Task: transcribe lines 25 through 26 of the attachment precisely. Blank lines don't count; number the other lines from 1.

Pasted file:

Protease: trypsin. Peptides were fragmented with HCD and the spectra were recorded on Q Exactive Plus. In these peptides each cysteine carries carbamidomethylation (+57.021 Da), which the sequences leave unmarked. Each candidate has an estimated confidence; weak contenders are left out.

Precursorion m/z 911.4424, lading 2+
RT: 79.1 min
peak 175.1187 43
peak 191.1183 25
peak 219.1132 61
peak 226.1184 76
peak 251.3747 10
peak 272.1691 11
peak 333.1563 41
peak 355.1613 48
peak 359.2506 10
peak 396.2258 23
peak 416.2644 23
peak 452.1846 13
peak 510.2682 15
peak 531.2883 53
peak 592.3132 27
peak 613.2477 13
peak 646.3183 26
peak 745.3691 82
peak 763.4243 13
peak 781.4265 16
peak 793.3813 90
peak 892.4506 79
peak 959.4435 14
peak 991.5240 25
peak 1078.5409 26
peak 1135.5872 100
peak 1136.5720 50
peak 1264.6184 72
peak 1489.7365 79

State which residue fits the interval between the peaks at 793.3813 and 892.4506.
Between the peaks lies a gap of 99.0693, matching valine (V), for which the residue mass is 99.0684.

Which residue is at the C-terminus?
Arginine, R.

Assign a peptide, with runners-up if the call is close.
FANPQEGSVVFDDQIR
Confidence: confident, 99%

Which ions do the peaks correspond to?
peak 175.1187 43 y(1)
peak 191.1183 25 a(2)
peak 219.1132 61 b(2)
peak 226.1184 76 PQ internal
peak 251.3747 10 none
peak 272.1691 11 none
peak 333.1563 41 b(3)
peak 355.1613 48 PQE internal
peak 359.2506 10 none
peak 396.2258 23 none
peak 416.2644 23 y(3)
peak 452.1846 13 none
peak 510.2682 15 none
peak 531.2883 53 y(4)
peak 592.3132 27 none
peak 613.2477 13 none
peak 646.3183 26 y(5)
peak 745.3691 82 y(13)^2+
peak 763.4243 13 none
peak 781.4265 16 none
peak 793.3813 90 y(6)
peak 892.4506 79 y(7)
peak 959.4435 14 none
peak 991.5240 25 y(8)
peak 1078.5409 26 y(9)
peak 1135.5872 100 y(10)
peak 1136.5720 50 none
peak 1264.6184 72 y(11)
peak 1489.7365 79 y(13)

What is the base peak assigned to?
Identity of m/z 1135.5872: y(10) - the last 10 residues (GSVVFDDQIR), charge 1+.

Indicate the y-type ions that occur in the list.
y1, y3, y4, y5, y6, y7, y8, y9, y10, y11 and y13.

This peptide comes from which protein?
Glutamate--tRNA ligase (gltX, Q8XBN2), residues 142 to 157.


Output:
peak 892.4506 79
peak 959.4435 14